It seems like a harsh statement, but I deeply believe that medical arrogance is one of the biggest sicknesses of the 21st century. It wasn’t too long ago that doctors often relied on treatments such as lobotomies and insulin shock therapy to treat mental illnesses, despite evidence that these treatments were often ineffective and harmful. This was due to a belief in the superiority of these treatments and a lack of understanding of the underlying causes of mental illness. As a woman, it pains me when I read about the medical neglect and harsh treatments that were customary for women back in the day. For many centuries, women’s health was often dismissed and medical professionals did not take women’s complaints seriously. This was partly due to a belief in the superiority of male anatomy and the assumption that women’s complaints were simply complaints. Although much of this has changed, we still have a long way to go.
Dr. Ignaz Semmelweis’s Story
To understand a little more of what I mean by medical arrogance, let’s take a trip back in history and learn about Ignaz Semmelweis, a Hungarian doctor who lived in the mid-19th century. He worked at a maternity clinic in Vienna, Austria, where he noticed that mothers who gave birth with the help of midwives had much lower death rates from childbed fever than mothers who delivered with the help of medical students. Semmelweis realized that the medical students were not washing their hands after performing autopsies on patients who had died from infectious diseases and were thus spreading germs to the mothers they assisted in childbirth.
Semmelweis introduced a strict hand-washing protocol, and the death rate at the clinic dropped dramatically. Despite these results, his ideas were met with resistance and ridicule by the medical community and the public. At the time, the idea of germs causing disease was not widely accepted, and many doctors saw Semmelweis’s ideas as a threat to their own authority. They rejected his findings and criticized him for not having a scientific explanation for his observations and because it made them look like they were the cause of childbed fever in women. As a result, Semmelweis’s ideas were not widely adopted, and he was eventually forced to resign from his position at the clinic. It was only many years later, after the work of Louis Pasteur and others, that the idea of germs causing disease became widely accepted.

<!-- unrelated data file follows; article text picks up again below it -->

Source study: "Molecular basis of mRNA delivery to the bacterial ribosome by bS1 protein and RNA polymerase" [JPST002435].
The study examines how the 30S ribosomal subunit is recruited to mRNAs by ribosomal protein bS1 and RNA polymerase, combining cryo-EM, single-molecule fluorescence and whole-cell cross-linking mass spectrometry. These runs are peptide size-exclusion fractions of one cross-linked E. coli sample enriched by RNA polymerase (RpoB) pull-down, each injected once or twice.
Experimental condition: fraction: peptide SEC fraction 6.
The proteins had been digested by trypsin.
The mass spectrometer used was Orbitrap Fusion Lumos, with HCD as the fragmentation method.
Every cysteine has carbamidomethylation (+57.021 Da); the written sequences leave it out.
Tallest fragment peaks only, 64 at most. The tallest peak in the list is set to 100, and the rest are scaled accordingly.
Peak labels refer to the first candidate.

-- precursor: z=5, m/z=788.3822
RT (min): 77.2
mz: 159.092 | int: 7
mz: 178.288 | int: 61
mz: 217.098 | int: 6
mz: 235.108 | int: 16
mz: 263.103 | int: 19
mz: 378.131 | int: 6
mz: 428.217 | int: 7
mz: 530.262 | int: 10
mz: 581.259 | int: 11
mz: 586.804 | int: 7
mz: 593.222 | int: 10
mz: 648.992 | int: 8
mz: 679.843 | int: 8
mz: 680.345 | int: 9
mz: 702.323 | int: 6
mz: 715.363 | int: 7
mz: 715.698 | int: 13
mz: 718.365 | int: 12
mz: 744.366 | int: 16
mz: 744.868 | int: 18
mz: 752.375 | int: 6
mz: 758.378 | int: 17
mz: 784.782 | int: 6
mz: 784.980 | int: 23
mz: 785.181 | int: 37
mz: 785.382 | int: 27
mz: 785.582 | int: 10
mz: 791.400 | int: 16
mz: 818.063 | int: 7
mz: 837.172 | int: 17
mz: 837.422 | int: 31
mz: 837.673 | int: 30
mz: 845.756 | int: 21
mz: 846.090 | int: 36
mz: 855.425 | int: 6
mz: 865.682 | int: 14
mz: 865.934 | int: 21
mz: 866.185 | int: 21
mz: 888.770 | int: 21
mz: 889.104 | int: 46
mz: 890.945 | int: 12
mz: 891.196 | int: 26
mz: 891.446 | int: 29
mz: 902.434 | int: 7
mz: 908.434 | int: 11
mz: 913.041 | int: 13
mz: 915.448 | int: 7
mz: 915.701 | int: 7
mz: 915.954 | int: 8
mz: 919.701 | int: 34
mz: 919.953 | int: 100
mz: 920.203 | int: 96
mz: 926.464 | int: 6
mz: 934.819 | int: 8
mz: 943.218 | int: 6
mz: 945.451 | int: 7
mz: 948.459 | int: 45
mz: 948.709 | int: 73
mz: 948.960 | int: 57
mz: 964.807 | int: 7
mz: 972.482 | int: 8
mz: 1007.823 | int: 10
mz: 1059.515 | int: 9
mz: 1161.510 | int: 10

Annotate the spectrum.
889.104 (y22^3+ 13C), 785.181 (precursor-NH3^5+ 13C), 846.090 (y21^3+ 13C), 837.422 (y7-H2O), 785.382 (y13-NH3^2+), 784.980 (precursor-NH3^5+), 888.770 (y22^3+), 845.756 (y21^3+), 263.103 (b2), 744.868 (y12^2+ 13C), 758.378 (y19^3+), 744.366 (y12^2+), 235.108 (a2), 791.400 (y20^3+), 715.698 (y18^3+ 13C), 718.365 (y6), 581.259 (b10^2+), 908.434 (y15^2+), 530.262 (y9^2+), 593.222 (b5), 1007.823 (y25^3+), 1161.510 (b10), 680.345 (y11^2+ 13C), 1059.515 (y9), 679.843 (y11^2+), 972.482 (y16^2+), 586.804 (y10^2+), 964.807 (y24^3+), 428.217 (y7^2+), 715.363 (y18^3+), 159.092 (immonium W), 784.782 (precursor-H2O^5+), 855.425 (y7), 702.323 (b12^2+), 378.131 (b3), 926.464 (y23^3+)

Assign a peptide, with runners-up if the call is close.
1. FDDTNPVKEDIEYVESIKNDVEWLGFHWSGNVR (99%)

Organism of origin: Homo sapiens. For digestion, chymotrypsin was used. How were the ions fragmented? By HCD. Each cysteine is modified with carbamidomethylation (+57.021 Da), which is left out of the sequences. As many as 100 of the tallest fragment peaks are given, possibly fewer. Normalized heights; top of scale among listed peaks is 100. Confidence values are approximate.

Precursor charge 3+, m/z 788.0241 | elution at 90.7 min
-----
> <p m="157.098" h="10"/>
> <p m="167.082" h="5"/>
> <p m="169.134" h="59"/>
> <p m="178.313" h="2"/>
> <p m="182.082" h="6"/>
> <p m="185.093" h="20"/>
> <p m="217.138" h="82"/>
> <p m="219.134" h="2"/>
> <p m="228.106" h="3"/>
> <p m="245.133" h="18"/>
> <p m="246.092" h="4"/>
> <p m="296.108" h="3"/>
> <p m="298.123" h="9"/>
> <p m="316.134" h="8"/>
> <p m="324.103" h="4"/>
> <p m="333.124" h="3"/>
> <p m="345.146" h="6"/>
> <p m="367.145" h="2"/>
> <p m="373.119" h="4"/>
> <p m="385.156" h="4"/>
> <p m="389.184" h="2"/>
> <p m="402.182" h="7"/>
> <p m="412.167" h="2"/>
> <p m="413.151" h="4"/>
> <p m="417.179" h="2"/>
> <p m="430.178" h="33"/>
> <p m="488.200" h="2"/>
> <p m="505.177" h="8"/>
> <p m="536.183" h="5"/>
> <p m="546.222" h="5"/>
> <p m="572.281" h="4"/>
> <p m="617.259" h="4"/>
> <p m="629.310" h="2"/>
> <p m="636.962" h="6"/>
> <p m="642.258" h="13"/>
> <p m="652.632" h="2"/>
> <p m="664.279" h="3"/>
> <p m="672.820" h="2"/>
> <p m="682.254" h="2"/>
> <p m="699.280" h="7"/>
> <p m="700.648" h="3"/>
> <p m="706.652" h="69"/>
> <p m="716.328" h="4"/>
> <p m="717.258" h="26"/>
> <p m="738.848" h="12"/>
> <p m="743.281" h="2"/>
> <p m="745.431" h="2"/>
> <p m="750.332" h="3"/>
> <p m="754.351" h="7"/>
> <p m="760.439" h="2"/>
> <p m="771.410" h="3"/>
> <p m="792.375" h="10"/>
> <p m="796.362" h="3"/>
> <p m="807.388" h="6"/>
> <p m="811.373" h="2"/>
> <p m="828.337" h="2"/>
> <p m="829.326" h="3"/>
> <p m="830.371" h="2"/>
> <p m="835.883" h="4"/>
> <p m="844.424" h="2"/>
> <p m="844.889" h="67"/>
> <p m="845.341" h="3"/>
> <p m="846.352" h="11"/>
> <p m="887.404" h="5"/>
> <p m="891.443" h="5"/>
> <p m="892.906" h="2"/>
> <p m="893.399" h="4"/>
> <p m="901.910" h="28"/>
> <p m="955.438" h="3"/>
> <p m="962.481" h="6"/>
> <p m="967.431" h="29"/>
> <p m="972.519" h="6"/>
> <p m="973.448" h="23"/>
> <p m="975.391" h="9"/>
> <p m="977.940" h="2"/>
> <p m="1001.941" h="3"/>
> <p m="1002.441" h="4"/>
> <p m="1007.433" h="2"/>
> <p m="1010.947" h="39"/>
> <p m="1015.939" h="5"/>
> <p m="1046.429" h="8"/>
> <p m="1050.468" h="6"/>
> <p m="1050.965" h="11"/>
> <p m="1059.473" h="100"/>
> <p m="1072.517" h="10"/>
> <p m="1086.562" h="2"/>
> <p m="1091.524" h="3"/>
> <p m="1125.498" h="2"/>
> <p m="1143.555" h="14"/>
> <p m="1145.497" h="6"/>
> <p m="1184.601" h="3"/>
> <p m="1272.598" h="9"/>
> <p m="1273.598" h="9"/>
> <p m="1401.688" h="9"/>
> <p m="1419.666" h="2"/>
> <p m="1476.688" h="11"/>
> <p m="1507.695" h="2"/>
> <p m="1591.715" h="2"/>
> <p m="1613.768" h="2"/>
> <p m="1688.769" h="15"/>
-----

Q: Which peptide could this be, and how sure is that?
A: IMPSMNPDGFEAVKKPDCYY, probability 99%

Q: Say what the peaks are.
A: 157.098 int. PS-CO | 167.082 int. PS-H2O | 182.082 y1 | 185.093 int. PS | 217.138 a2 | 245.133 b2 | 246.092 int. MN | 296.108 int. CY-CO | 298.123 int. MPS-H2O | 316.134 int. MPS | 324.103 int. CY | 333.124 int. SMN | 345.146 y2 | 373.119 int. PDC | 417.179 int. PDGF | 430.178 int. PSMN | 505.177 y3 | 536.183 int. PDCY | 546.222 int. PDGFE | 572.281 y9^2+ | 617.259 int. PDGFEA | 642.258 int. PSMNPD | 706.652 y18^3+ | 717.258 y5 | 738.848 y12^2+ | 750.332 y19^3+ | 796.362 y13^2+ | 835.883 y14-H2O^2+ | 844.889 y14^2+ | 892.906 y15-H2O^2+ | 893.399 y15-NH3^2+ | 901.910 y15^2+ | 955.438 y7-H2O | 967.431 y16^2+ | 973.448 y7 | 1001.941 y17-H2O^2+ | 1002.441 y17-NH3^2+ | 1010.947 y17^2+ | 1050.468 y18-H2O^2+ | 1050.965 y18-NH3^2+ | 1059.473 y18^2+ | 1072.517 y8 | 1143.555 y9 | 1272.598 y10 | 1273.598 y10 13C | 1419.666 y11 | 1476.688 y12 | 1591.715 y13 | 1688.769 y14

Semmelweis was a victim of medical arrogance, a sickness of the will and mind that still permeates prestigious schools. hospitals and medical practices today.
Medical arrogance, or the belief that one’s own opinions and practices are superior and should not be questioned, can have dangerous consequences. In the case of Ignaz Semmelweis, medical arrogance prevented doctors from accepting and implementing his hand-washing theory, leading to the unnecessary spread of disease and death. Some reasons why medical arrogance can be dangerous include the following:
- Resistance to change: Medical arrogance often leads to resistance to new ideas and practices, even if they have been proven to be effective. In Semmelweis’s case, doctors were resistant to the idea of washing their hands because it challenged their established beliefs and practices.
- Delay in adopting new advancements: When medical professionals are arrogant, they may dismiss new advancements and technologies, leading to a delay in adopting and implementing these advancements.
- Patient harm: Medical arrogance can lead to harm to patients if doctors refuse to consider new treatments or diagnostic techniques that may be more effective.